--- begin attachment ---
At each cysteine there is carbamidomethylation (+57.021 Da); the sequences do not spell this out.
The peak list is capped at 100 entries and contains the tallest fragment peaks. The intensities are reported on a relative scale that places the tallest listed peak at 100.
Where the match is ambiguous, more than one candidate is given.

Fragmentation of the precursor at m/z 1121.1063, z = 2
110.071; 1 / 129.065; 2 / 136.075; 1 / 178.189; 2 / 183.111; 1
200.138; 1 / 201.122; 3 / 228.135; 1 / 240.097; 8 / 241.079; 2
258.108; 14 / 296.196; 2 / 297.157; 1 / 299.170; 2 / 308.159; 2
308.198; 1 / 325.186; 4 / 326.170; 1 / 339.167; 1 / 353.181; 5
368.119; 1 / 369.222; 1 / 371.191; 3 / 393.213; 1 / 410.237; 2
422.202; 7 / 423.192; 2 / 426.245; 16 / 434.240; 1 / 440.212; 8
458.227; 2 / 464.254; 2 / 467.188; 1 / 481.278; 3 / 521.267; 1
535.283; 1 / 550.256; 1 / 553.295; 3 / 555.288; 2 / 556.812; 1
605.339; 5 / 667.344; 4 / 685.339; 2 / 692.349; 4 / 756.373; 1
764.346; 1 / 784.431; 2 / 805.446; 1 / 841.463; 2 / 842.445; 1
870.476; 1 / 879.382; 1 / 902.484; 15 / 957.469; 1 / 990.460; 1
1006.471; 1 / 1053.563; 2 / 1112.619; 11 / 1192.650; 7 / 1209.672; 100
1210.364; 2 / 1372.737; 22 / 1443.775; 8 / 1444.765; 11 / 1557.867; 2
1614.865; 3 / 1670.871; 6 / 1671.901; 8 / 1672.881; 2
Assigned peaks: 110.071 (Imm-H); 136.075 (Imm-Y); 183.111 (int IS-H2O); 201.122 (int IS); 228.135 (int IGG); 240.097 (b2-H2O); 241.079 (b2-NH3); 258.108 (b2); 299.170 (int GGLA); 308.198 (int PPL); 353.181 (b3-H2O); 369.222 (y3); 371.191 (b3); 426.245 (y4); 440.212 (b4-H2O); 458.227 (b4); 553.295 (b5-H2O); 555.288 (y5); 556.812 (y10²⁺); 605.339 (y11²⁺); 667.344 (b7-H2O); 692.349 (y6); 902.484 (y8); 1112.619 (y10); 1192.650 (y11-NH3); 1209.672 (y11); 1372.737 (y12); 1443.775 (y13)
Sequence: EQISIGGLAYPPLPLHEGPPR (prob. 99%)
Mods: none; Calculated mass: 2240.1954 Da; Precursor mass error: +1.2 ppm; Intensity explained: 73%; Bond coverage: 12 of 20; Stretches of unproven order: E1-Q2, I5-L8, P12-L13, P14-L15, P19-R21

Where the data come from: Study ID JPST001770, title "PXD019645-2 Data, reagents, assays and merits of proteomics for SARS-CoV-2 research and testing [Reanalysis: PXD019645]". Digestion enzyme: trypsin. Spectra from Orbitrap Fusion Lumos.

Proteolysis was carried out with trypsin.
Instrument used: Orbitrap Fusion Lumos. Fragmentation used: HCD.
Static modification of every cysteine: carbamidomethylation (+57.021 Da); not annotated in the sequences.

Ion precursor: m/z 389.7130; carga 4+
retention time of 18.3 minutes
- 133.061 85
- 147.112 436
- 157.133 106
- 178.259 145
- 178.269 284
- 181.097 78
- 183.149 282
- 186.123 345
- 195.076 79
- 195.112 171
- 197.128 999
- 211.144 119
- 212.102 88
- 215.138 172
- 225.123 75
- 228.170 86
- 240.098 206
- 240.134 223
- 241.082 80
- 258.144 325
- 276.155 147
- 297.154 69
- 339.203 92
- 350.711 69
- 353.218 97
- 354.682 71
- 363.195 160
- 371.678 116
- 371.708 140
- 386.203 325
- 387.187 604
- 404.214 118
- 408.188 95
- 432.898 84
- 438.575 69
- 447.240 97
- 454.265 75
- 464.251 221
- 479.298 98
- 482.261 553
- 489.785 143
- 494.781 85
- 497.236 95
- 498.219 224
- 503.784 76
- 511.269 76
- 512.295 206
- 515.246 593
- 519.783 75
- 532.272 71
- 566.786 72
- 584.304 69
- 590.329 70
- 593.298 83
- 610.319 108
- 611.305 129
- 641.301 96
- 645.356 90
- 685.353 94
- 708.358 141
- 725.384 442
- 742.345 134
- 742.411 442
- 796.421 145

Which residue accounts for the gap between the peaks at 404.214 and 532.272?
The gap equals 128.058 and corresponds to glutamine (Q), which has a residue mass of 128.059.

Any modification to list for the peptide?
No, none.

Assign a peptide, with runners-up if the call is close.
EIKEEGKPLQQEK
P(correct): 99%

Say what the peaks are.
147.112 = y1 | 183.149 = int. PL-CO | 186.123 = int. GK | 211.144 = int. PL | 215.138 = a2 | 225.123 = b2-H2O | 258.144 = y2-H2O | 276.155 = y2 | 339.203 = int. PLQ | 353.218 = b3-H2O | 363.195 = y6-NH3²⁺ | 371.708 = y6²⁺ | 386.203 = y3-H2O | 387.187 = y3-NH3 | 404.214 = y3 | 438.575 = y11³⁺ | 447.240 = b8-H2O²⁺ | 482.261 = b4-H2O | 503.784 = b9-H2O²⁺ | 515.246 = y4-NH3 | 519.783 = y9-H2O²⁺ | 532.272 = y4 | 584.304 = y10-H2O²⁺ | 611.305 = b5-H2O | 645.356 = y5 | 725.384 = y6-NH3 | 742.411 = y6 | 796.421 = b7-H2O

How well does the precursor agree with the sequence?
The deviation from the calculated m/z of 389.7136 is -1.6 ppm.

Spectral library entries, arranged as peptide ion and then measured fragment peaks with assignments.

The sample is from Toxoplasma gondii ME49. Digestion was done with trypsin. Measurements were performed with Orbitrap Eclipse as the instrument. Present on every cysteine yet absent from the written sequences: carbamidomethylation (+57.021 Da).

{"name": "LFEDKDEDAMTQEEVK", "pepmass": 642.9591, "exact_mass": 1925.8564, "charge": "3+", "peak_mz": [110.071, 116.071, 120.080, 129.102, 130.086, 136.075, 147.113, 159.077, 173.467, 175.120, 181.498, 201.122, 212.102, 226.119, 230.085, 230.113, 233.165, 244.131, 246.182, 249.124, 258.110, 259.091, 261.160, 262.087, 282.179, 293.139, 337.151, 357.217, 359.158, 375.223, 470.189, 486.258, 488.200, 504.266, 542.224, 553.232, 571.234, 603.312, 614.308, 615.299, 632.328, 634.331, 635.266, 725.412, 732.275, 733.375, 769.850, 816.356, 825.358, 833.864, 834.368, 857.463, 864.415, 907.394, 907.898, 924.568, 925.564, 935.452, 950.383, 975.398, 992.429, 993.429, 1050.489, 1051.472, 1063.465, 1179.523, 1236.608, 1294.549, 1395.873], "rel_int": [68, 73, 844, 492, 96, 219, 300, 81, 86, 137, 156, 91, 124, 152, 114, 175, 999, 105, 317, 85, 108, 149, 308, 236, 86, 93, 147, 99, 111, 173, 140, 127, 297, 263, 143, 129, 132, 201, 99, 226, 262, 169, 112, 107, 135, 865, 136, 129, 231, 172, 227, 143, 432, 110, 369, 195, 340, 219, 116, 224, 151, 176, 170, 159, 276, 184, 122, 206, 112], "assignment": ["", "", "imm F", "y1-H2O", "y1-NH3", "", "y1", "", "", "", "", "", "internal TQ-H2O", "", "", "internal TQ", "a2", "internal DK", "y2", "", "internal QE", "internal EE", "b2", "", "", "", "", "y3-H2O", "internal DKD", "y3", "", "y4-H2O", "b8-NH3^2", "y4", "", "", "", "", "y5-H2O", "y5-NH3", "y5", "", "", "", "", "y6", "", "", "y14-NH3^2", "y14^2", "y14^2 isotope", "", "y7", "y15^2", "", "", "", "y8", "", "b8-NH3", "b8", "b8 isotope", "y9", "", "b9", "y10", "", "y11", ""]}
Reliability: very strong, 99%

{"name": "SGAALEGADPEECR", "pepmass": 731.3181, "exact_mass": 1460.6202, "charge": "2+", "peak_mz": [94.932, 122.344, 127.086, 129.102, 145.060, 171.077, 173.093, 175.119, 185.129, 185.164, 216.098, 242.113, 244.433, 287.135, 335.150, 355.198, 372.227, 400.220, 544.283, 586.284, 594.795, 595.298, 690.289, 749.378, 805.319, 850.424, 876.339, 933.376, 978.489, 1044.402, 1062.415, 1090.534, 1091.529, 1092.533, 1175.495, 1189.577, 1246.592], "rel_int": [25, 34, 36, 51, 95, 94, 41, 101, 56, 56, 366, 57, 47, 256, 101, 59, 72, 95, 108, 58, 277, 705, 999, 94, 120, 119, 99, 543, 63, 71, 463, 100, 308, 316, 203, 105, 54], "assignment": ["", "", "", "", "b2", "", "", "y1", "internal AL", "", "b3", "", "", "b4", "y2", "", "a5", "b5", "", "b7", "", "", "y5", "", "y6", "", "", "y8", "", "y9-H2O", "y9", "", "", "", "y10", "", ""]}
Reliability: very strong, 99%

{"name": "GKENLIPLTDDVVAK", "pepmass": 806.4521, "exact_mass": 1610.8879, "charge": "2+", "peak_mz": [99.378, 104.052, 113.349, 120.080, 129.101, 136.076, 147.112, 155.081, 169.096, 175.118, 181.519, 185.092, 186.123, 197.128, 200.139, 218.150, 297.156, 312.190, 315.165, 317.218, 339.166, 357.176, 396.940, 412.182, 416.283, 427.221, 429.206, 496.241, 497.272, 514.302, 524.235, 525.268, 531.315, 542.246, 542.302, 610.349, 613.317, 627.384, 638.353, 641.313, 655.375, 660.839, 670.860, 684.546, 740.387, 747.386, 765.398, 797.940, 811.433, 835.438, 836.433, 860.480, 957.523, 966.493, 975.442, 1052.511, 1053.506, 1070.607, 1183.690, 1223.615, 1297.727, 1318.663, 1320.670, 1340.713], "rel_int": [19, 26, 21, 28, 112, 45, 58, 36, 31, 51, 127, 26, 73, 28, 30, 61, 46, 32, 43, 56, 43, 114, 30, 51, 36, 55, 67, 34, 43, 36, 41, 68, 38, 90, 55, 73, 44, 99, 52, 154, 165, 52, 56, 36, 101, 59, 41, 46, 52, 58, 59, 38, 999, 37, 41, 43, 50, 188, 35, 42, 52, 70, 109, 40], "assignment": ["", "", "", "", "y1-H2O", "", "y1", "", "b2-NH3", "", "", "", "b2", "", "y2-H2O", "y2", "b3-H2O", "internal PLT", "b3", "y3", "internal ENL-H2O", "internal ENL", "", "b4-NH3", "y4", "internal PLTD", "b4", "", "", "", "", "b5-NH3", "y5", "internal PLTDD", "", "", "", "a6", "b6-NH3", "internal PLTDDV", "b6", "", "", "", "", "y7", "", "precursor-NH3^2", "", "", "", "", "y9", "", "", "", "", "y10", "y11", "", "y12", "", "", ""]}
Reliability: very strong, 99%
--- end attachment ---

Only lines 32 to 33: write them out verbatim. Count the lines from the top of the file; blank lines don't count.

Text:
- 178.269 284
- 181.097 78